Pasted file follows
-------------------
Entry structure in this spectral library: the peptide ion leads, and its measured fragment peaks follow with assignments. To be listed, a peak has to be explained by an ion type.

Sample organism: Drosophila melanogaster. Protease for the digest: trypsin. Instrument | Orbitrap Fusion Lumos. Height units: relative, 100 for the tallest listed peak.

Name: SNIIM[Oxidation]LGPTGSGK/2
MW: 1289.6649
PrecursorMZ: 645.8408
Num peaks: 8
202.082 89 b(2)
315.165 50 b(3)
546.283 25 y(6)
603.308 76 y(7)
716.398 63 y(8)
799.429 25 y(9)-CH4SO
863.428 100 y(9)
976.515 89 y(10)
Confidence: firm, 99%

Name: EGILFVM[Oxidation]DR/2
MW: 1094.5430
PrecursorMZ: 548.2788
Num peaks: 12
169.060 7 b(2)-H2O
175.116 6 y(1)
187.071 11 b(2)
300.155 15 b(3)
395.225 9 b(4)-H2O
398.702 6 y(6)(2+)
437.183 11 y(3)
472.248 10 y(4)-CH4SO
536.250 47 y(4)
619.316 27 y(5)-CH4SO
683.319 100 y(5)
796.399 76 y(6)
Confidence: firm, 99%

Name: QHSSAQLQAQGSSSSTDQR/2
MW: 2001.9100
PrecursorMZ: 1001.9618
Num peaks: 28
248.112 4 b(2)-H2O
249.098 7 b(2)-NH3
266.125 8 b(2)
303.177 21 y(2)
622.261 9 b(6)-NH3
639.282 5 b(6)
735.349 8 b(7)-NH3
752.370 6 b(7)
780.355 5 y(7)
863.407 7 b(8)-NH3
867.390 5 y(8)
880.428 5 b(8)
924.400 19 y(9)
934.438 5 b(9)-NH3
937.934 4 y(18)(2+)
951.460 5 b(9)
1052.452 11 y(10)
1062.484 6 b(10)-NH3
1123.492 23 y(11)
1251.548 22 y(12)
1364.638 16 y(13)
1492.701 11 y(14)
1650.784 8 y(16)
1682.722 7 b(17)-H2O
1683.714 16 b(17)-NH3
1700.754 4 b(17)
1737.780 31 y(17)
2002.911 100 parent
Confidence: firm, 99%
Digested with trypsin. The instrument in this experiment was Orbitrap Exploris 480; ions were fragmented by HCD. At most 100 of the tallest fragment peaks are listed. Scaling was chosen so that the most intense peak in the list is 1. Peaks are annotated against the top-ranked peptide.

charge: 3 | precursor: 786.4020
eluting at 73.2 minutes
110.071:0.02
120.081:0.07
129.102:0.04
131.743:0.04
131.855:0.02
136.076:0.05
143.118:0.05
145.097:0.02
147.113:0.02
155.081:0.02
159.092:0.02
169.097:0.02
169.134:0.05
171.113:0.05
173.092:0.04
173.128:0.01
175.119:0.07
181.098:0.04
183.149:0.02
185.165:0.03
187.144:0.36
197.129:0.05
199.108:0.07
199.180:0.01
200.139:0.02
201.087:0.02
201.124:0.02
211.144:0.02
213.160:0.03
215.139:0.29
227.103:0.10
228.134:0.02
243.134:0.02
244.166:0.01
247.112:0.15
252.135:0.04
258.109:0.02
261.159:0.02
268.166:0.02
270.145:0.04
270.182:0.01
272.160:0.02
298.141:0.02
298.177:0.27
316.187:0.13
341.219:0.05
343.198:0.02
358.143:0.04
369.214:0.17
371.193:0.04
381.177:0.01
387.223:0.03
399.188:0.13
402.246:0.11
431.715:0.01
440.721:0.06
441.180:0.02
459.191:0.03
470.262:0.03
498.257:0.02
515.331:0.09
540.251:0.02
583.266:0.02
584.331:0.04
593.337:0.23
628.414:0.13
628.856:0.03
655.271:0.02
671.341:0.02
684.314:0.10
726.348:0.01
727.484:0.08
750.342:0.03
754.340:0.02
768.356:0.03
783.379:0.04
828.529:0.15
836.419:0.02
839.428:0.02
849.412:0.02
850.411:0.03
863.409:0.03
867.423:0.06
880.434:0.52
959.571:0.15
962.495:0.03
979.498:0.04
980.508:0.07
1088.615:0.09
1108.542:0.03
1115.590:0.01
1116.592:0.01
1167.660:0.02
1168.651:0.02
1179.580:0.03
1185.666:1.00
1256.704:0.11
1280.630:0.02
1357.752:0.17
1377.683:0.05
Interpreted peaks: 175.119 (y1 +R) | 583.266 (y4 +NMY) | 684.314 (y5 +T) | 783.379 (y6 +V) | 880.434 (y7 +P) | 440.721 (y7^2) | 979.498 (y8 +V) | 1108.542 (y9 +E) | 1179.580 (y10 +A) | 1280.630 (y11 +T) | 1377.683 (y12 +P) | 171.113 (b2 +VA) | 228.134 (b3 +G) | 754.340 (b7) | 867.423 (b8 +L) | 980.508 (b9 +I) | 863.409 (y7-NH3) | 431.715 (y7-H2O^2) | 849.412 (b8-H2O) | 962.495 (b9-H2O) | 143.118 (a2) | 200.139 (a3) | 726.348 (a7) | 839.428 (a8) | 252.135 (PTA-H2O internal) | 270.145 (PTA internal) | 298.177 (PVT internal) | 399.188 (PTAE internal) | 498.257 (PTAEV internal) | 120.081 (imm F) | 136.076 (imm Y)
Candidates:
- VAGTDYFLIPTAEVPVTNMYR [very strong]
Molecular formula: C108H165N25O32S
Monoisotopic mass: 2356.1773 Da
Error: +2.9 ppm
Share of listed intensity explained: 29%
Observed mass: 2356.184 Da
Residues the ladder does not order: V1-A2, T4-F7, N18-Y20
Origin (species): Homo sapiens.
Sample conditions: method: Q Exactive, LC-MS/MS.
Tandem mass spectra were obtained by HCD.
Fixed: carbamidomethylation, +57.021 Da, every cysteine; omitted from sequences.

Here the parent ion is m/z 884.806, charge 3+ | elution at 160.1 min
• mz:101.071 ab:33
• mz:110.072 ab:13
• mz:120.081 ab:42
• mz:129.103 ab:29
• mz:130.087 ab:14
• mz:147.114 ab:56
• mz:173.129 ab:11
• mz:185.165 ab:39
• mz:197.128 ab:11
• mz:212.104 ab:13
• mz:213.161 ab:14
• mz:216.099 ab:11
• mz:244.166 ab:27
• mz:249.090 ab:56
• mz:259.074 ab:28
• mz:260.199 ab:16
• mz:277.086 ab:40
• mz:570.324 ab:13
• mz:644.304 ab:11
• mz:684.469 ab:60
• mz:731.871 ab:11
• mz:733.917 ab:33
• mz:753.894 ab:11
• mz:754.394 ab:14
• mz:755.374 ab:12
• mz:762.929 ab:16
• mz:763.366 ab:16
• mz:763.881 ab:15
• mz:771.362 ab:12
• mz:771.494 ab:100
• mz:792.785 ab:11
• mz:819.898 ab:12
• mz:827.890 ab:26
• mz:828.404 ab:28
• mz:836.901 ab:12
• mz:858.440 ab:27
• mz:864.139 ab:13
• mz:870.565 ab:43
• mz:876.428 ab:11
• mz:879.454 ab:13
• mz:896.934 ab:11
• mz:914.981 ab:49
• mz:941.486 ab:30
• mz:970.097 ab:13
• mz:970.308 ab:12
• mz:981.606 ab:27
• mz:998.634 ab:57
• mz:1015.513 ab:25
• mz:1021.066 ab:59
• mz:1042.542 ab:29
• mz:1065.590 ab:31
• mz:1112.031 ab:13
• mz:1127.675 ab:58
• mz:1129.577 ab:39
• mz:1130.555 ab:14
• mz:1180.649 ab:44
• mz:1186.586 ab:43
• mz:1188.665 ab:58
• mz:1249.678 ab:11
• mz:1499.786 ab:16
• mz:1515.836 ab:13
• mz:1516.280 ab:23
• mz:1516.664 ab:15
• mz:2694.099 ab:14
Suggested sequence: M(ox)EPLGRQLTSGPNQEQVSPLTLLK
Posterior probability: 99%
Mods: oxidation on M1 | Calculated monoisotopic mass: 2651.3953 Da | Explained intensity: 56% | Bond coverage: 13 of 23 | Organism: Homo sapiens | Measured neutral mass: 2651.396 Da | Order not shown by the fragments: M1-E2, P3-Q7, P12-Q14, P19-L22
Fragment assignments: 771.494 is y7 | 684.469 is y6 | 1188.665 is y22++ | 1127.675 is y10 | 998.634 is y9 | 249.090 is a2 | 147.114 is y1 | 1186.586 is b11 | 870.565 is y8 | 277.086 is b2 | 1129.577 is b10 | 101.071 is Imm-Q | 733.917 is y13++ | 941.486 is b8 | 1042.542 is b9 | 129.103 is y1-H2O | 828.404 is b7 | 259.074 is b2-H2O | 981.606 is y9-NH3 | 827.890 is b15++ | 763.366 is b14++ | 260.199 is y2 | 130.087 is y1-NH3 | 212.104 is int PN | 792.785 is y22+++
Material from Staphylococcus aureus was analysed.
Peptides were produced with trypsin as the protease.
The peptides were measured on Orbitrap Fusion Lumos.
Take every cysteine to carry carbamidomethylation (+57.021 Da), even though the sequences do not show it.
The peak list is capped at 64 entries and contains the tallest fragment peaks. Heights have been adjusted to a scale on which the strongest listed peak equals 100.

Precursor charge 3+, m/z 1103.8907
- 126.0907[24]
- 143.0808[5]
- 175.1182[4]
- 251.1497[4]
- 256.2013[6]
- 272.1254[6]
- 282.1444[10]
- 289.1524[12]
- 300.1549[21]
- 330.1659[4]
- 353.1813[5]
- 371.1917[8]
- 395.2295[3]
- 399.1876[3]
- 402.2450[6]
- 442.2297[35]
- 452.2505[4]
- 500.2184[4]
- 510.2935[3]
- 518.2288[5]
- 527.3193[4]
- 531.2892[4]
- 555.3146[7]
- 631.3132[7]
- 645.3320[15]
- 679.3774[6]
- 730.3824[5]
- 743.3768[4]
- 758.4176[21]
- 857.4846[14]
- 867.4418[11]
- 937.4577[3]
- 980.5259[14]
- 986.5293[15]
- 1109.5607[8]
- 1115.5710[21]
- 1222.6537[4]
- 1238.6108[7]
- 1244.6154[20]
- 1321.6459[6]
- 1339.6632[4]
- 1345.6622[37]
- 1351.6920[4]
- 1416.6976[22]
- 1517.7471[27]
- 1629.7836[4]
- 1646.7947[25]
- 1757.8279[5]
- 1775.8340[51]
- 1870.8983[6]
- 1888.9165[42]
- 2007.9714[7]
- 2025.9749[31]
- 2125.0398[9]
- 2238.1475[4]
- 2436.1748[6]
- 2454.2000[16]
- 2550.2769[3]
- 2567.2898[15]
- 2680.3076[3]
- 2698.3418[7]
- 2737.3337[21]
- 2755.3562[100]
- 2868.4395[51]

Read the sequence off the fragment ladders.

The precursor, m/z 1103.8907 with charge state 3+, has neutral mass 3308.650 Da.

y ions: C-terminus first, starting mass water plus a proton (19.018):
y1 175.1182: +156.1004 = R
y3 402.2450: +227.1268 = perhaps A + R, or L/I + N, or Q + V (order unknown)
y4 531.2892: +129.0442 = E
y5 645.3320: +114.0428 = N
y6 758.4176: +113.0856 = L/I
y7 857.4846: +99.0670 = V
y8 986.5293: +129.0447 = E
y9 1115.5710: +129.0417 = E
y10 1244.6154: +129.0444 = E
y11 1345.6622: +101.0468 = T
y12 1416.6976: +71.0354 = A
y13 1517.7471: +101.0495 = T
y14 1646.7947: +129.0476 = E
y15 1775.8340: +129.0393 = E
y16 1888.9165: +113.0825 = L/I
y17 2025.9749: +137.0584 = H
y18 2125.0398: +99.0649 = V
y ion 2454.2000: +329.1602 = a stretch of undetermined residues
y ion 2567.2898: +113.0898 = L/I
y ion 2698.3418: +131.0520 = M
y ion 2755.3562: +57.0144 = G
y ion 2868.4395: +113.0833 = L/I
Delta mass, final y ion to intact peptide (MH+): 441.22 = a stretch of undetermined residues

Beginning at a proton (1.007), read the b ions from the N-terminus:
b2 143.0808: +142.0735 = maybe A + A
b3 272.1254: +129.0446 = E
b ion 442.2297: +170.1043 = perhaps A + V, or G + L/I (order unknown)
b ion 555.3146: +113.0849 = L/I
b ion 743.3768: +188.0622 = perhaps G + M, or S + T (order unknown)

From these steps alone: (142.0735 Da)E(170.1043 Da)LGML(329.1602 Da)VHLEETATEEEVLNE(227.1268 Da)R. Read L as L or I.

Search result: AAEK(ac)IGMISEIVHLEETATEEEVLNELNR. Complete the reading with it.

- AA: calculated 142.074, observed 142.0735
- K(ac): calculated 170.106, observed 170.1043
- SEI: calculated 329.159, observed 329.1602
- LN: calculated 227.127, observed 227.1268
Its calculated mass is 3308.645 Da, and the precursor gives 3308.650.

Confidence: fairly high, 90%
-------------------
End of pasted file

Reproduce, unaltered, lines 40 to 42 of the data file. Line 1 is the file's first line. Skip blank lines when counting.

303.177 21 y(2)
622.261 9 b(6)-NH3
639.282 5 b(6)